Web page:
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Annapoorani Movie Review: This palatable Nayanthara star vehicle needs more seasoning- Cinema express

Annapoorani Movie Review: This palatable Nayanthara star vehicle needs more seasoning

Published: 01st December 2023

Fathers. Filmmakers love to explore the father-child dynamic, and it is the golden goose that keeps on giving. While father-son films are dime-a-dozen, there aren't many films that delve into the father-daughter dynamic. Even if this is explored, it is mostly relegated to an emotional tug-of-war between them about love. In debutant director Nilesh Krishnaa’s Annapoorani, the filmmaker doesn’t care much about the romance. He is more inclined to talk about the aspirations of the daughter, which is pitted against the conservatism of the father. Right from the time we see a doe-eyed Annapoorani as a child, there is a wonderful connect she has with her father Rangarajan (Achyuth Kumar). She looks at him with a mixture of love and reverence. She sees him as the man who let go of a lucrative job to remain in Srirangam as the chief cook in the iconic Ranganathan temple. Here is a man who can cook like a dream, and it is this dream that Annapoorani grows up festering in her mind. She wants to be the best chef in the country. But, one fine day, her father’s orthodox conservatism goes against her liberal pragmatism. What starts as an earnest journey of a strict vegetarian’s sojourn into the world of meat and her survival in the cutthroat world of culinary arts, ends up as a hot mess with unfortunately scalding spillovers. 

Director: Nilesh Krishnaa

Cast: Nayanthara, Jai, Sathyaraj, Achyuth Kumar, Karthik Kumar


Annapoorani begins with a kitchen accident, and as she recuperates, she has flashes that give us a detailed look at how she came to this point in her life. She is blessed with “enhanced taste buds that even want better flavour in breast milk” and wants to join culinary school right after her undergrad. Rangarajan vehemently denies her aspirations because he doesn’t want the temple chef’s daughter to be anywhere near meat products, which is a prerequisite when it comes to being in culinary school. From this point, the film goes on a downward spiral with random, and rushed plots being layered one on top of the other till we finally reach the interval block where the film picks up some serious pace. However, soon enough, the randomness and rushedness get transposed into the second half too where the avalanche of plots only gets the narrative in a twist.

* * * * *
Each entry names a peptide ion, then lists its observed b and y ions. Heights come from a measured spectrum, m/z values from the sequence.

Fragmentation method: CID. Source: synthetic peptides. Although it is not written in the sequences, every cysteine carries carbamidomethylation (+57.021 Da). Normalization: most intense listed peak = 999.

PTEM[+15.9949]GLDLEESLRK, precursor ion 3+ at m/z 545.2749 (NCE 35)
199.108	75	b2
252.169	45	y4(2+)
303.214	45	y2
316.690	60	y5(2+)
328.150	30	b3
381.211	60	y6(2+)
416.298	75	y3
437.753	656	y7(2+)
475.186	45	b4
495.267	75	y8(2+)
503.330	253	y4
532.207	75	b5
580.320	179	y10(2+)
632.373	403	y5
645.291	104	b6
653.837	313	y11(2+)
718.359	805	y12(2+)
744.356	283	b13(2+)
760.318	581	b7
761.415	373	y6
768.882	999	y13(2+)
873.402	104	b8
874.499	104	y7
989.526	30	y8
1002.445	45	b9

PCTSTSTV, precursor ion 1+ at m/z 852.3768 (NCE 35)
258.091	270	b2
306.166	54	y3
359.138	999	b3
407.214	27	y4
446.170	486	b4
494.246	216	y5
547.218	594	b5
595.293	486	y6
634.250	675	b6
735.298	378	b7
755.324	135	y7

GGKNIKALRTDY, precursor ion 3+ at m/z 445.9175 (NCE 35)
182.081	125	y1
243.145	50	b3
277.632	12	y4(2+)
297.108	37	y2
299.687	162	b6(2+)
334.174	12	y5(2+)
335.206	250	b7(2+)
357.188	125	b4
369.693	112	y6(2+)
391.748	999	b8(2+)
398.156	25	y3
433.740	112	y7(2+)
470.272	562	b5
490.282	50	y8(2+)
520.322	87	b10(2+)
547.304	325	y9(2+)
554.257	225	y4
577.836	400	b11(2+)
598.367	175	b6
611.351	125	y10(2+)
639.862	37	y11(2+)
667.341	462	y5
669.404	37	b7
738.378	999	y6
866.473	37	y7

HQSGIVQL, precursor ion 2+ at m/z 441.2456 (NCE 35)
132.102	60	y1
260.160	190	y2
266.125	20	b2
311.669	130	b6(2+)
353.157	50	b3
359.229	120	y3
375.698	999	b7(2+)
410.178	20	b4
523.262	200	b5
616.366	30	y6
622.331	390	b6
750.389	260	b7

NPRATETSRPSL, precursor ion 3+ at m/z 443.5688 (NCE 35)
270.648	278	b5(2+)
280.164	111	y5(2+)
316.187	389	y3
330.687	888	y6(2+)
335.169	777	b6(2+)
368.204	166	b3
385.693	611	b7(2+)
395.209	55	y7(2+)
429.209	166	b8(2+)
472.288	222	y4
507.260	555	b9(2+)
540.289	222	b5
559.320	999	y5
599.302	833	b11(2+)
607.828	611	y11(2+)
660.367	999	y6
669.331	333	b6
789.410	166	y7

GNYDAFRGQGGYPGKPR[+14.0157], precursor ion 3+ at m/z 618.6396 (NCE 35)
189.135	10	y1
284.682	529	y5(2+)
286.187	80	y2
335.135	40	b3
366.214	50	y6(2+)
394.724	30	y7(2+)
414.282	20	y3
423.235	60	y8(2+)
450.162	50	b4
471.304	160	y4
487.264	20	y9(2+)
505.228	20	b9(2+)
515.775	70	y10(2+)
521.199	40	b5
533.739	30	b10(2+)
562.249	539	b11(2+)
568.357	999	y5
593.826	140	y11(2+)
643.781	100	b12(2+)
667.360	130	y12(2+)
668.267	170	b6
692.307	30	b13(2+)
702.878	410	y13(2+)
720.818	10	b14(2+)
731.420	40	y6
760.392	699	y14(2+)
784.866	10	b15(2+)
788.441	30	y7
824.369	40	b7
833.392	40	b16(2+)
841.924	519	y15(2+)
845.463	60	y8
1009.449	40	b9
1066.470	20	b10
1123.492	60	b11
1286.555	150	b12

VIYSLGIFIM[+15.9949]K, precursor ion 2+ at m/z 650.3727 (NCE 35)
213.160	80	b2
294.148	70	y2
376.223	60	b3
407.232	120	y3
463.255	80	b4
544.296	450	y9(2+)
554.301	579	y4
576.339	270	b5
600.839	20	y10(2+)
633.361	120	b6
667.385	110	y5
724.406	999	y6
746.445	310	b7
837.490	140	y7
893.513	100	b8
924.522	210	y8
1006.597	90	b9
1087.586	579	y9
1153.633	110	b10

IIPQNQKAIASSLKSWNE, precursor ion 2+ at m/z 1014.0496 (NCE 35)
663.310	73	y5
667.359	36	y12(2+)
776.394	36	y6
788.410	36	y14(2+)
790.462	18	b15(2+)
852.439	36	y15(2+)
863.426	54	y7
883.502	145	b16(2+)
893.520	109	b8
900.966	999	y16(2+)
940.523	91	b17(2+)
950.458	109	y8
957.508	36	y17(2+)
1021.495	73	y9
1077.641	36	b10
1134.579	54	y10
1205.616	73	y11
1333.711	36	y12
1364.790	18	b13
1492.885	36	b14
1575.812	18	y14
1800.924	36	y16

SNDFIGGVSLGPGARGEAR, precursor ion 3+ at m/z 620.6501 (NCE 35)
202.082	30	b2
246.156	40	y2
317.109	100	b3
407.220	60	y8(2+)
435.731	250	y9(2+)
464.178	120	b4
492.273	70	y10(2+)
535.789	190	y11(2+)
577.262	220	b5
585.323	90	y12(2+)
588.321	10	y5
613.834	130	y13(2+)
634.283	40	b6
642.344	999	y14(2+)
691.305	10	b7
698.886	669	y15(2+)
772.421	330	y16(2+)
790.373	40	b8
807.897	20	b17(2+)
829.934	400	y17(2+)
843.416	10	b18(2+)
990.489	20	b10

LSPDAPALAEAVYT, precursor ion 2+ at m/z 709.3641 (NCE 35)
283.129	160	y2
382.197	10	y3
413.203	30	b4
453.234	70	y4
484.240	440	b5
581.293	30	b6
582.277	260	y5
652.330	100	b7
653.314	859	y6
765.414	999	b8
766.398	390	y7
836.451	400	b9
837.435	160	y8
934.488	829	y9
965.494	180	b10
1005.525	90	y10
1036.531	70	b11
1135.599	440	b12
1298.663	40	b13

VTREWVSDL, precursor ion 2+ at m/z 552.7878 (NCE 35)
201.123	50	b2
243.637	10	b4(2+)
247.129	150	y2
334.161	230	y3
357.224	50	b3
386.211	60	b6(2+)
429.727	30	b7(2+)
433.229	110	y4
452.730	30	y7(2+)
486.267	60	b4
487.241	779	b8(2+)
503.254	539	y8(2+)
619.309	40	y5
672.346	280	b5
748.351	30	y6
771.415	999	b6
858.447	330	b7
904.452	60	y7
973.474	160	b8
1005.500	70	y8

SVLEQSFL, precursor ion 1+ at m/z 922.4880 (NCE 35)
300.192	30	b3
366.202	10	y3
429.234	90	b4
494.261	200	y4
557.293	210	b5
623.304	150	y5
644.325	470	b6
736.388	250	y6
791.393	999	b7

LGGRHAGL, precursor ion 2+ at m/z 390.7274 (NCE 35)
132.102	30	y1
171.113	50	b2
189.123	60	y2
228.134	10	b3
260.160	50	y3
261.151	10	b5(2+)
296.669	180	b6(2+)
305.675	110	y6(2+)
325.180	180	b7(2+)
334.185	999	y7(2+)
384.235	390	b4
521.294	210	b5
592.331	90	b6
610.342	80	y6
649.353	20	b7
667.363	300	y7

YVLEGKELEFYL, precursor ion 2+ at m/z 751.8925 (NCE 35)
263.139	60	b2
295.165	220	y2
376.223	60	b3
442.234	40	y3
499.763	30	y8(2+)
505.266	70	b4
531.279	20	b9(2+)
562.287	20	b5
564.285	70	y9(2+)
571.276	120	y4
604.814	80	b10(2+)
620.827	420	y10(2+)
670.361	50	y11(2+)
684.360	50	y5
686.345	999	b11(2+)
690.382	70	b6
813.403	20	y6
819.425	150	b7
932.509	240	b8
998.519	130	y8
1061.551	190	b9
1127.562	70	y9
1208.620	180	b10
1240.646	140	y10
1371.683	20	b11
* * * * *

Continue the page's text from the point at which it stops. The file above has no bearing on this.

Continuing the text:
While there aren’t many surprises in Annapoorani, the film falters in delivering the goods even when it sticks to the template. Of course, the father is going to be miffed with the daughter when he finds out she is lying to him. But should that big reveal come so ordinarily? Of course, her warcry of sorts that “the next time I meet you, it will be only after I make you proud” makes a lot of sense. But since he is, in a way, spending a lot of time with her after that big moment, why would the audience empathise when there is a callback to this warcry in the climax? Of course, Annapoorani, who is unceremoniously sent away from her dream job, will get a chance to prove herself. But should the chance come in the very next scene without any breathing space or understanding of Annapoorani’s psyche? Of course, Annapoorani will find a powerful adversary in the pursuit of her dreams. But should that person be borderline caricaturish? Of course, it is the women around Annapoorani who are understanding and supportive of her endeavours. But why are the men heralded on her big moments? In fact, in many such scenes, Nilesh flatters to deceive because in the pursuit of the bigger picture, he misses out on connecting the smaller dots.